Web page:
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Sisu: You need more than Grit

Ever felt like quitting the race, ending the relationship, putting your papers down, absolutely hopeless, tired and full of pain?

Are adversities not part of our life? What will ensure that we keep moving and challenge the peak of our abilities and stretch? Run that last mile the fastest? Give that extra effort to continue the passion amongst each other? Go beyond the call of duty?

Think of “Sisu”.

I read about Sisu in GRIT by Angela Duckworth. She clearly thought that Grit and Sisu are different.

Emilia Lahti is a Finnish sisu researcher and a social activist. She describes sisu as the enigmatic power that enables individuals to push through significant hardships. Sisu is extraordinary courage and determination in the face of adversity. At the core of Sisu is the idea that, in each of us, there is more strength than meets the eye.

On May 7, 2018, BBC ran a story “Sisu-The Finnish art of inner strength”.

‘Sisu’ in Finnish means strength, perseverance in a task that for some may seem crazy to undertake, almost hopeless.

The New York Times ran an article in 1940 with the headline “Sisu: A Word that Explains Finland”.

BBC tells us that, the word is also frequently used to explain Finland’s sporting achievements and feats of physical endurance. Veikka Gustafsson became a national symbol of sisu in the 1990s, when he became the first Finn to climb Mount Everest in 1993. By 2009 he had climbed all 14 of the world’s 8,000 m peaks without supplementary oxygen.

Having become the embodiment of sisu, who does Gustaffson admire as having sisu? “If I think of the Sherpa people in Nepal, they have lots and lots of sisu. And I think the Balti people who were helping us in the expeditions in Pakistan. They also have lots and lots of sisu,” he says.

When you are managing multiple roles, sometimes things become harsh. As a runner, a lot of times adversities hit me too. I want to quit. I have seen those sleepless nights, those moments of frustration, soreness in the legs, tired eyes and heavy heart.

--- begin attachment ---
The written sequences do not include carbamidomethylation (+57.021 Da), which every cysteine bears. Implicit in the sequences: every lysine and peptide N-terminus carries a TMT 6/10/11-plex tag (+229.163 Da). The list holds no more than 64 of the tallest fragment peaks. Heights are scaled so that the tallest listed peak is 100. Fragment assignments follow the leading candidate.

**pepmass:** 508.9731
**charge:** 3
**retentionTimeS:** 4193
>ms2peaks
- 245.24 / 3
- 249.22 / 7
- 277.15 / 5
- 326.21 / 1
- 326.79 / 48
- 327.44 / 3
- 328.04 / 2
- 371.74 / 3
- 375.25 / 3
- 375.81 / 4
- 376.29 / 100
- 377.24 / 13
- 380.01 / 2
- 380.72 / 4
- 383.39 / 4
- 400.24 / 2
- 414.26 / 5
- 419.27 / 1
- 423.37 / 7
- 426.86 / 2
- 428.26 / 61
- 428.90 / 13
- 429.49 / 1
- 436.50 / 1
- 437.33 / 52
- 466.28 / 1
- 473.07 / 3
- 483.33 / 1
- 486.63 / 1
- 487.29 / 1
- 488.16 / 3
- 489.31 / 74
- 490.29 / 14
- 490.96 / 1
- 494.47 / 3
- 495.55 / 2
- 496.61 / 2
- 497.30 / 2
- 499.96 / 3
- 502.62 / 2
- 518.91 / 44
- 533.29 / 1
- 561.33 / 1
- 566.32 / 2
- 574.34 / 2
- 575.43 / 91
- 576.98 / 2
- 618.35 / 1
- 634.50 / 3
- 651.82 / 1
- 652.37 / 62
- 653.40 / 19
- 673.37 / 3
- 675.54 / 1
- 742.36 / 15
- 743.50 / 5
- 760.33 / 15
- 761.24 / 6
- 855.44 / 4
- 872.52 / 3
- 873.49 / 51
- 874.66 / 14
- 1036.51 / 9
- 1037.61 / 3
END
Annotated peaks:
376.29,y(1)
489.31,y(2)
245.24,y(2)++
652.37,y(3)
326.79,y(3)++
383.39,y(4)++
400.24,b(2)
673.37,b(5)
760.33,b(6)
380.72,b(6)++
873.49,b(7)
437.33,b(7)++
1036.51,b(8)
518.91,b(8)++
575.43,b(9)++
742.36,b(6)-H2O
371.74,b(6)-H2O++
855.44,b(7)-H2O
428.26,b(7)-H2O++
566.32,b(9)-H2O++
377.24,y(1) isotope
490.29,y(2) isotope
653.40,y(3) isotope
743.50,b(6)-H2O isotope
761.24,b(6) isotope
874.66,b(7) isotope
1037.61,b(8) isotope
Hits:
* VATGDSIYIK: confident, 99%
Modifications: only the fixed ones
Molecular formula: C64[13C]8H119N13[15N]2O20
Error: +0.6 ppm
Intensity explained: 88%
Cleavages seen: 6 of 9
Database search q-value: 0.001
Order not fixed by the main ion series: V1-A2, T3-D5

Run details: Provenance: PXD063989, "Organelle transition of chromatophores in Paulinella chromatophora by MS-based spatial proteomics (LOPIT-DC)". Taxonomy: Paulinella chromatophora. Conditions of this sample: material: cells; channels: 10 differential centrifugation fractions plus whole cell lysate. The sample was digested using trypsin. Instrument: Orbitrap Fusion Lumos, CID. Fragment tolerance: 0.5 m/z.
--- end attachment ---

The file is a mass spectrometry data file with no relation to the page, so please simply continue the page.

But I have also seen a one legged man cycling on Mumbai roads, the same man running past his fellow two legged fellow runners, a blind man completing the hill marathon and a man with fully bandaged lifeless arm and still running.

Why? What makes them do this? How do they do this? Is courage and grit enough?

On the other side there are people who are scared to initiate. Who are afraid to push themselves. People don’t ask. People don’t practice hard. And still they think that quiting is an option! They should definitely learn to sisu.

I have a firm belief that books and reading brings more learning when set against a context in mind. The one legged man and the blind man were context and GRIT was the reading material. Sisu makes a lot of sense now!

Sisu is like a power reserve which can push you beyond your capabilities and give extraordinary results.

Surely, there are downside too. Sisu reflects stubborness. Emila calls it ‘silent relentlessness’. Sisu can also make it difficult to admit weakness. Hard to ask for help. Persevere for too long and you can end up burned out. But Emila says, combine Sisu with compassion and see the outcome.

I believe that our grit combined with a small pinch of Sisu and compassion can help us recover from many of the adversities.

The next time that alarm goes off and you don’t feel like getting up, think about the blind man. The next time you want to switch off, think about the one legged man and his daily journey to office. The next time, that part of your brain asks you to stop and quit, repeat S…I….S….U and go for the kill.

Give your last breadth.

Finish the race.

Finish on a high.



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